NVIDIA maps out multi-function interpolators

A new paper by a pair of NVIDIA engineers suggests the upcoming G80 graphics processor—or some other "unannounced future product"—may feature "multi-function interpolators." As Elite Bastards explains, interpolation units sit in each pixel shader unit and compute per-pixel attribute values like color, depth, and texture co-ordinates via interpolation. GPUs also contain function evaluators that handle higher-order functions like reciprocal square roots, logarithms, sines, and cosines. However, attribute interpolators and function evaluators are rarely used to their full capacity at the same time, leading to waste of power and die space. To remedy this problem, NVIDIA has apparently merged the two functions in a single unit that can handle both higher-order functions and interpolation. The paper claims this combination improves both performance per die area and performance per Watt.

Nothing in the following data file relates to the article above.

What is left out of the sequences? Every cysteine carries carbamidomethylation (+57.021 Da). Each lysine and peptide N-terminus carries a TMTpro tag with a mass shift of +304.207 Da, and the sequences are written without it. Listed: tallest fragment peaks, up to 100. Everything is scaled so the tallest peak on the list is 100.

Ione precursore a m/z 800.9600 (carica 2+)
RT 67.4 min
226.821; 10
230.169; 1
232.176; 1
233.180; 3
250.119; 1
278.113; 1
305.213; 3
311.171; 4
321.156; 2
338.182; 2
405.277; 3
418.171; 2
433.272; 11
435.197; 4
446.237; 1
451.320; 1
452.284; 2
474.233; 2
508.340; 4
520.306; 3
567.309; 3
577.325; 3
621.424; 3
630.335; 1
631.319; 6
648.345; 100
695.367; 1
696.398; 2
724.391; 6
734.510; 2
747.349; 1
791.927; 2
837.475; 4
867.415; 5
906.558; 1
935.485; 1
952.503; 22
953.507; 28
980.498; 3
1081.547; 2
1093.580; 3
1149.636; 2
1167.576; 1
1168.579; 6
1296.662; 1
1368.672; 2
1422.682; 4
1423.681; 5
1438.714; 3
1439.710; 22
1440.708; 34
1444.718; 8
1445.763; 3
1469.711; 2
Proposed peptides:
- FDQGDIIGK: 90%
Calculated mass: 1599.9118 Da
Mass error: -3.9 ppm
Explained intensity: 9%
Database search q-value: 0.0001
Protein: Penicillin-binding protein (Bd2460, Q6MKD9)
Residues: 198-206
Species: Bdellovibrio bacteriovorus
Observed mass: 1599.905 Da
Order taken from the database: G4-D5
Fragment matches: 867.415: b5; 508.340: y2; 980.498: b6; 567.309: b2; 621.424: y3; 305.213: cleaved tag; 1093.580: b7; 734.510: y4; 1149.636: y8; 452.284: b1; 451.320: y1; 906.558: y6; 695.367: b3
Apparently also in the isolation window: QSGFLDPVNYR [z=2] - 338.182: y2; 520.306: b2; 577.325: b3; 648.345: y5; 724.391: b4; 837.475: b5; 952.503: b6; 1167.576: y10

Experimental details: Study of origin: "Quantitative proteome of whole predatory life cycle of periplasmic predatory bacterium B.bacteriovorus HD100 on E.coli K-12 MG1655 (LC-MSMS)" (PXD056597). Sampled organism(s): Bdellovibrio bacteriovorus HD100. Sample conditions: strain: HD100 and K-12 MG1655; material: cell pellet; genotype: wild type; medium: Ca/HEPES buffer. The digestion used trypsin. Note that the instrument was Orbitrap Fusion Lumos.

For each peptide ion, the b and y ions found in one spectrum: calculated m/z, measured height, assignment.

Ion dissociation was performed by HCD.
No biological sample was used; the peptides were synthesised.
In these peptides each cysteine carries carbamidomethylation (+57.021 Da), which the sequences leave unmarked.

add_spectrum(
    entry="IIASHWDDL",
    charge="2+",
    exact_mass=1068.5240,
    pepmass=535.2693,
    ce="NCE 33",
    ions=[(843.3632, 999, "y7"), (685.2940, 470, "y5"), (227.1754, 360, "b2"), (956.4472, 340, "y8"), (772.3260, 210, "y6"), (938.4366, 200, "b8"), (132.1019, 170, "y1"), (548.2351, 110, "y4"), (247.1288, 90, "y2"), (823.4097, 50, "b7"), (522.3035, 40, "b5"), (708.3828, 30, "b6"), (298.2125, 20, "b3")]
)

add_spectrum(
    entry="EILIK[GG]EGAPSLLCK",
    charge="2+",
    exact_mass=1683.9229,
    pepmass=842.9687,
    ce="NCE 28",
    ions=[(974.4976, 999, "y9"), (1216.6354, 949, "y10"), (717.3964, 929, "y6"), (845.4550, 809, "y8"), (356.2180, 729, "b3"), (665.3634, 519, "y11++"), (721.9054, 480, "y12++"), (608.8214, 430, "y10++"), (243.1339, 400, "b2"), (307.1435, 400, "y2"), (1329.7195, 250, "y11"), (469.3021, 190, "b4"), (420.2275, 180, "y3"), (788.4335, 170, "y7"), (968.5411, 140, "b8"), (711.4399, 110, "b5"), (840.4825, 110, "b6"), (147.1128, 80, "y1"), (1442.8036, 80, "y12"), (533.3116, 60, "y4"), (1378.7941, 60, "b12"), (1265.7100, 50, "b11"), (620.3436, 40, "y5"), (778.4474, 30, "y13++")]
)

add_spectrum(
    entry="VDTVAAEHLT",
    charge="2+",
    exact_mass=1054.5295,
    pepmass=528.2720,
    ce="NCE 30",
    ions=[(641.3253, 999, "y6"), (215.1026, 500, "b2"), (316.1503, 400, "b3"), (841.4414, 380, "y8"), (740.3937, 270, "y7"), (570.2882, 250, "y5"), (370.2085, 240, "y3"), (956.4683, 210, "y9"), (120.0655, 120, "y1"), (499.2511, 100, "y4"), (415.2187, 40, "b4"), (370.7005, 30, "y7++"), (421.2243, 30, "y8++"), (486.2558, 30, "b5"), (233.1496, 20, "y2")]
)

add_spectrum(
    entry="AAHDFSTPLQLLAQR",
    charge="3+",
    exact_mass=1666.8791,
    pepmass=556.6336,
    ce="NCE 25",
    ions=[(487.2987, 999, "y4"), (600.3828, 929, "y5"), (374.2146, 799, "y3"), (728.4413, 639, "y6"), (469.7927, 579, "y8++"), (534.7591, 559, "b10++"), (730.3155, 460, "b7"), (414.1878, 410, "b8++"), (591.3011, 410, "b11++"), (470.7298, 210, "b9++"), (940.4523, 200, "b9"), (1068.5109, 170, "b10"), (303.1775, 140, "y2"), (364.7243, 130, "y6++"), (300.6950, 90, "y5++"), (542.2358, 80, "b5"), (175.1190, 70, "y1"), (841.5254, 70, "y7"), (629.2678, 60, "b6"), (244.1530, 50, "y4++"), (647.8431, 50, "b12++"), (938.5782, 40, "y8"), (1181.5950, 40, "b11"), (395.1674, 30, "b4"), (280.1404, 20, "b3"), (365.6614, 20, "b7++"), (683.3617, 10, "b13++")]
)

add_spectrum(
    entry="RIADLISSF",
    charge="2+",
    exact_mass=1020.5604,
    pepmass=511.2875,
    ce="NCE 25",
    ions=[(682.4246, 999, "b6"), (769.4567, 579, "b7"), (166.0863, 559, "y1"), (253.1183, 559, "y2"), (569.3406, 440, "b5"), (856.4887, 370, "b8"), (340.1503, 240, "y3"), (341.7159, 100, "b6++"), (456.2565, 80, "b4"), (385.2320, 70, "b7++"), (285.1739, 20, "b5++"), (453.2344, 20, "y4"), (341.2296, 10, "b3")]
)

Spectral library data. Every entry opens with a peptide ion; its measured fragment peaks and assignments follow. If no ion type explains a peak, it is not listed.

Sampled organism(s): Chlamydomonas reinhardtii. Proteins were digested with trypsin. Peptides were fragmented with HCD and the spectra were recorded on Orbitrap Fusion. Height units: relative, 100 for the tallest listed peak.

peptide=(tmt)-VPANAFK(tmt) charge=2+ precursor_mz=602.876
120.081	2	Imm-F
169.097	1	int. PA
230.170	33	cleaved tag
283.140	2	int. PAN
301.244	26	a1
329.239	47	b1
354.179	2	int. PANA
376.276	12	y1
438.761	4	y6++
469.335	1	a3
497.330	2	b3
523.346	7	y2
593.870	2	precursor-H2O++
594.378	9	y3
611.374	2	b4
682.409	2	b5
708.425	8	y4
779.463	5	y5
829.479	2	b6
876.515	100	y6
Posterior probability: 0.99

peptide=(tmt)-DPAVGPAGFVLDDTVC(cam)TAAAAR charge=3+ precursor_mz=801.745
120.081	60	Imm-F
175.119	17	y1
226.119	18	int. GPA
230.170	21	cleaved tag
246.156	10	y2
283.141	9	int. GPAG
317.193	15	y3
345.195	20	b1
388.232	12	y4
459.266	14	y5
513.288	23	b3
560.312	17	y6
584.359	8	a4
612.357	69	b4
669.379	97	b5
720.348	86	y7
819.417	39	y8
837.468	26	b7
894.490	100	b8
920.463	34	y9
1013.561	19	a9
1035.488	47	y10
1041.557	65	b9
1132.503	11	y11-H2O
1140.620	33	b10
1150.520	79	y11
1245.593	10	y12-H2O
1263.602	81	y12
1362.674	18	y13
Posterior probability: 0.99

This sort of sharing of functional units is becoming ever more important in graphics processors. The GeForce 6 and 7-series GPUs have benefited greatly from their use of an ALU in each pixel shader that can also act a texture address unit, raising the GPU's peak potential for both texturing and computation, whichever is in demand. NVIDIA looks to be capitalizing on a similar opportunity for low-level sharing with these new multi-function interpolators. ATI, meanwhile, appears to be focusing on sharing at a higher level, as it has done with the merged vertex and pixel shader units in the Xbox 360 GPU. ATI's upcoming DirectX 10 GPU for the PC is expected to merge vertex and pixel shaders, as well.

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